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Illustration: Shoshana Gordon/Axios

The curbing of the pandemic in the U.S. means the return of dinner parties, movie dates and brunch. But it also means the return of things you don't really want to do.

What's happening: Many of us spent over a year stuck in our homes by default — not having to decline social engagements we weren't keen on. Now it's time to re-learn the fine art of saying "no."

  • "I don’t know that there’s been another time in modern history that we’ve all had time to go home and think," says Mark Leary, a psychology professor at Duke University.
  • "We’ve realized that there’s a certain portion of our social interactions that were never all that rewarding."

"But now there’s pressure on people to come back out just as there was pressure to stay home," says Rebecca Adams, a sociologist at UNC Greensboro. "We'll have to accommodate more and more casual relationships." And that's tiring.

The big picture: Our brains are wired to maintain a finite number of close social connections — around 15, Leary says.

  • That's why spending the last year and a half with just close friends and family felt comfortable for many of those who could do it.
  • On top of that, many people learned to fill their free time with other hobbies, like cooking or making art or running, and they're not willing to give up those hobbies to make room for more social engagements, especially if they're not very fulfilling.

What they're saying: "There are people at work that are perfectly fine, but I don’t want to talk to you at the copy machine again," says Leary. "I'd rather do anything else."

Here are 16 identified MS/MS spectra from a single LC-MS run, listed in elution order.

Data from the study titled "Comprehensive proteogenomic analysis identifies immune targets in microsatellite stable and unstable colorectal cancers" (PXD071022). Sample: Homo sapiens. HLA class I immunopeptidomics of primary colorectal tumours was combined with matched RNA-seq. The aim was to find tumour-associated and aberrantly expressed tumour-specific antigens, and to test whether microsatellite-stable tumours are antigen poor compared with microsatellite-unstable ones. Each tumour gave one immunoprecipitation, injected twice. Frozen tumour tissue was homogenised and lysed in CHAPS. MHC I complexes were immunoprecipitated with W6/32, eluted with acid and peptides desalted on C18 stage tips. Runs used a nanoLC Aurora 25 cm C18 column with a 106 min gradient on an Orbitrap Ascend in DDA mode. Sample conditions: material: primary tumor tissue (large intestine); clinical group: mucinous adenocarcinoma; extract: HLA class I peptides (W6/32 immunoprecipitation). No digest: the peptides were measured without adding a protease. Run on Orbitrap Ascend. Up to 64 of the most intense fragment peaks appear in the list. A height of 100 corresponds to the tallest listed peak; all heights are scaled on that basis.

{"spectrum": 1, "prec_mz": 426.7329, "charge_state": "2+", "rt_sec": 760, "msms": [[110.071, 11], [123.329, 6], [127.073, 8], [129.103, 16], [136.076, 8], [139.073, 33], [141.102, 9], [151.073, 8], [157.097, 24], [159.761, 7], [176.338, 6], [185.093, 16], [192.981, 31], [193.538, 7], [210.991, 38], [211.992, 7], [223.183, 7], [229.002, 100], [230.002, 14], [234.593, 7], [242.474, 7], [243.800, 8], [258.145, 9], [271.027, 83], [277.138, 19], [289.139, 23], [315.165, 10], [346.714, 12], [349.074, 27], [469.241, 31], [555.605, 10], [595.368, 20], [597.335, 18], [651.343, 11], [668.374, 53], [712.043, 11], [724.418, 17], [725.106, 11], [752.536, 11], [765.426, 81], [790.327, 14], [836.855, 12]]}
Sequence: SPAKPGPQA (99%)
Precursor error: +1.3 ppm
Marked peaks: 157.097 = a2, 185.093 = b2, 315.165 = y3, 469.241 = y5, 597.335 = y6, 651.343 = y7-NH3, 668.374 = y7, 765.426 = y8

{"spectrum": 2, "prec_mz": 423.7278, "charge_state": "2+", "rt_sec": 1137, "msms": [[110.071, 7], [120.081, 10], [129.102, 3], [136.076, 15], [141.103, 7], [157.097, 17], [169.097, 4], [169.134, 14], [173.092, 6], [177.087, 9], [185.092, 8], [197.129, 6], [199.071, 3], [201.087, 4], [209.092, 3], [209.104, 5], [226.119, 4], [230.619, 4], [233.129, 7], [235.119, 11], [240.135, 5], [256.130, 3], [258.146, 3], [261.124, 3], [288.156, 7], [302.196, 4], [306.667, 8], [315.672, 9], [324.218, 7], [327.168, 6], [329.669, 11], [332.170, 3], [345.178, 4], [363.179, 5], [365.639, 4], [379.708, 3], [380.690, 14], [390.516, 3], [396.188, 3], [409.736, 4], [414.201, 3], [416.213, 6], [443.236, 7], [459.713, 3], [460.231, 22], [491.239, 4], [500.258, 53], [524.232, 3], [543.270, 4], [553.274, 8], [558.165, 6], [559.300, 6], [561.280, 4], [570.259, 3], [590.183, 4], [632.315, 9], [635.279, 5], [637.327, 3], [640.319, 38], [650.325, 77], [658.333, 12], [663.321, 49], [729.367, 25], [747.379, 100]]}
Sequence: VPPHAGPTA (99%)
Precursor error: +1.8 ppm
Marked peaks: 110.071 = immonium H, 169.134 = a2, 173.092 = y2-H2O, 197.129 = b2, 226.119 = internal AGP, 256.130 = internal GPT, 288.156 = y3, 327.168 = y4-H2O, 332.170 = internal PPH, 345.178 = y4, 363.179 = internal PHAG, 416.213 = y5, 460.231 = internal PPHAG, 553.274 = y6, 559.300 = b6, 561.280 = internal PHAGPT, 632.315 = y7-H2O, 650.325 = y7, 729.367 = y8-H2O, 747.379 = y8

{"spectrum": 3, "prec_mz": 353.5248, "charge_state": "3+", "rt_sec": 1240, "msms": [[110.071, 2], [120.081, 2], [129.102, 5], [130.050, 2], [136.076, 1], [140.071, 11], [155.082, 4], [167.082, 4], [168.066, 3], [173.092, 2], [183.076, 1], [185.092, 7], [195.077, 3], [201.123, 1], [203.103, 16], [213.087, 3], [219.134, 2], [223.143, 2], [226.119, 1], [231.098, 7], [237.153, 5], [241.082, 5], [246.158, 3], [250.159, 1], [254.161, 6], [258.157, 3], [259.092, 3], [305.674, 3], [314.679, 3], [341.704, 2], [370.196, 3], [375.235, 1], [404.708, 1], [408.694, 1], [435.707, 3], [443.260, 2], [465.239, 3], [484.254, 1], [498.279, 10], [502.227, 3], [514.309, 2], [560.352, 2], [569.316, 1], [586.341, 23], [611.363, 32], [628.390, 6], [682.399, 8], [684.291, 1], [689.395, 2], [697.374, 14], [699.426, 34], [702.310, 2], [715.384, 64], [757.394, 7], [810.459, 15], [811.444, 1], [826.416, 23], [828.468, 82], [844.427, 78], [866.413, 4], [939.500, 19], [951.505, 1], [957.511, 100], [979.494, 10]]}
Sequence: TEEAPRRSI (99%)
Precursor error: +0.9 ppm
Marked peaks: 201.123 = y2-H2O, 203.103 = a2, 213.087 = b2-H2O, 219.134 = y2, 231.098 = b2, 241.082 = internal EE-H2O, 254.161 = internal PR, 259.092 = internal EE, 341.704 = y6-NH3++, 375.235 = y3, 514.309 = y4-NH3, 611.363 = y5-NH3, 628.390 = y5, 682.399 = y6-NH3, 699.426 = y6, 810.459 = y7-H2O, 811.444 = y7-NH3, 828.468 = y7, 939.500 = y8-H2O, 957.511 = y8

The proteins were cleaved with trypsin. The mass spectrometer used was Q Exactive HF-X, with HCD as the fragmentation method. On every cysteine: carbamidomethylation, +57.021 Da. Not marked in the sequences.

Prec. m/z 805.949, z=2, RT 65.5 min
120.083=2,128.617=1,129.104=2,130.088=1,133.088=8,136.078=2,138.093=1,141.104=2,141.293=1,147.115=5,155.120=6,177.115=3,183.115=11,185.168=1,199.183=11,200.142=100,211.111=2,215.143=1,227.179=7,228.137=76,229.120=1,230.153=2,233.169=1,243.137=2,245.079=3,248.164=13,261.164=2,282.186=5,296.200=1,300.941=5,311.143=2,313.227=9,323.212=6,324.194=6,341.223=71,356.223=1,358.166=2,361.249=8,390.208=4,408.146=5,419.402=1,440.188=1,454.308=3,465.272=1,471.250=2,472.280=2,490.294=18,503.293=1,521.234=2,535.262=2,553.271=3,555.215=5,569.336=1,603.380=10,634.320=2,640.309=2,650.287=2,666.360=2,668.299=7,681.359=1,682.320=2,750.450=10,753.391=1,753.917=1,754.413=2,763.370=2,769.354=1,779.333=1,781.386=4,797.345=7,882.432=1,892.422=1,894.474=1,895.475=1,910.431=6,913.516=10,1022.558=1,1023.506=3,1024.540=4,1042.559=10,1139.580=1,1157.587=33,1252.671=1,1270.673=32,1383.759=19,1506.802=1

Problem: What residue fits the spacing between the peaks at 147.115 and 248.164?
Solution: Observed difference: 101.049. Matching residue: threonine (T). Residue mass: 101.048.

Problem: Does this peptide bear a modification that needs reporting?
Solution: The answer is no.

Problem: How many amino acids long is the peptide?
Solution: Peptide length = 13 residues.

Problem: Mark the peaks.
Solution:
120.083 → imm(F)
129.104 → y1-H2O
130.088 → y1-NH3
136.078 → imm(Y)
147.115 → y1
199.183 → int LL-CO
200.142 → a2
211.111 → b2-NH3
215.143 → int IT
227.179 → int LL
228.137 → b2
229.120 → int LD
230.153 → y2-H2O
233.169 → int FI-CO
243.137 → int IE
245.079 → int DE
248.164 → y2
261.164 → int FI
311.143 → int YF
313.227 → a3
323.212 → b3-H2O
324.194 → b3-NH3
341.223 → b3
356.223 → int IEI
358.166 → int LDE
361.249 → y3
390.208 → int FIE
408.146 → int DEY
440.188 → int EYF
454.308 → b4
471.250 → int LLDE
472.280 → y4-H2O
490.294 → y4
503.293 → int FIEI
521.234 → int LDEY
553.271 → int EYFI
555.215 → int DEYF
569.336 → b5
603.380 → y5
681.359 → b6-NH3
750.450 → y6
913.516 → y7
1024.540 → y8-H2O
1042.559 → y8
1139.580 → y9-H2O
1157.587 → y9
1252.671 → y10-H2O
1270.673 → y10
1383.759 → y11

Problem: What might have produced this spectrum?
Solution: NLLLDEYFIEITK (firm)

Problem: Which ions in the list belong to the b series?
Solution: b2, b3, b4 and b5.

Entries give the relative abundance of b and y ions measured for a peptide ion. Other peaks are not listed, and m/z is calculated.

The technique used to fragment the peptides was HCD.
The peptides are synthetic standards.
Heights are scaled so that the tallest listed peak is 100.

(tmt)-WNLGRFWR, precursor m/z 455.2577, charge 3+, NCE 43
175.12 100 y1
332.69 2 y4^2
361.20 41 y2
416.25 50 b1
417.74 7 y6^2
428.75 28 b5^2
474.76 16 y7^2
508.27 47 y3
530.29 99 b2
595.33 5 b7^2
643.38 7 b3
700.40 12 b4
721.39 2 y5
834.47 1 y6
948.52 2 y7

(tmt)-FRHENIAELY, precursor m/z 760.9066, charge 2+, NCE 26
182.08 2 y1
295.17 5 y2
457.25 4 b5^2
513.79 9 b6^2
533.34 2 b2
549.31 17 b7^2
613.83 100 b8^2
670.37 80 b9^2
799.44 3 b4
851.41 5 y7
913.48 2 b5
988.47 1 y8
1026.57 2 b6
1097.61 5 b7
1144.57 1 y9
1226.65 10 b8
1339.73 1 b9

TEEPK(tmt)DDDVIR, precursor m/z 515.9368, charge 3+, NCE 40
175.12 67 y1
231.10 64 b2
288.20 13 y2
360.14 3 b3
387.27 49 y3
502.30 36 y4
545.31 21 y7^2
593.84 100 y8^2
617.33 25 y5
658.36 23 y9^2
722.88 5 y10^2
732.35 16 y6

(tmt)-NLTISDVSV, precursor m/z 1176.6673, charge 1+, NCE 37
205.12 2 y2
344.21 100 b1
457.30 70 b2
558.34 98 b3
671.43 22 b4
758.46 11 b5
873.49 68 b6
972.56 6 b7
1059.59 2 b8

• The pandemic is no longer a viable excuse to blow off the friends or acquaintances that you don't particularly care about seeing. And it won't get you out of seeing that weird uncle at this year's Thanksgiving.

The stakes: For introverts or people with social anxiety who isolated last year, the return to normal comes with even more burdens. The pandemic was a respite from the daily stressors of interacting with lots and lots of people, and now they're being called back to work or social functions.

  • "Even people who weren't socially anxious before, a lot of us got really rusty," says Alexandra Werntz, a clinical psychologist in Virginia. "What was normal pre-pandemic is no longer normal for a lot of us."
  • "It’s a shame that people have such a difficult time saying no," Leary says. Try being honest with people and gently explaining to people that you're overbooked or easing your way back into socializing after the pandemic, he says.

What to watch: The pandemic is likely to have a lasting impact on our social lives. Look for people to decrease the number of social interactions they have by up to 20%, according to Leary.

Go deeper

Sep 25, 2021 - Health

More virus, more risk, more social distancing

Expand chart
Data: Axios/Ipsos poll; Chart: Will Chase/Axios

When the Delta variant caused coronavirus infections to spike over the summer, Americans began thinking of COVID as a larger risk and resumed social distancing.

Why it matters: Life won't look normal until there's much less virus around — even if the majority of the population is vaccinated — as millions of people will voluntarily try to avoid it.

Go deeper: America's mismatched COVID fears

Sep 25, 2021 - Health

A second flu

Illustration: Sarah Grillo/Axios

Whatever living with the virus looks like, Delta-level surges aren't considered to be sustainable for the public or the hospitals that will treat the seriously infected.

Why it matters: A major determinant of how seriously we'll take the coronavirus in the future is how many hospitalizations and deaths it's causing — and whether our health system can handle the load.

Sep 25, 2021 - Health

We're the architects of our own COVID destiny

Illustration: Shoshana Gordon/Axios

We're almost certainly going to have to live with the coronavirus, in some form, for the foreseeable future. But what that means will be shaped in large part by what we do now.

Why it matters: More than half of the world — and a substantial portion of Americans — remains unvaccinated. Getting these rates up could mean the difference between the virus becoming a back-burner nuisance, or something that continues to define our lives for years to come.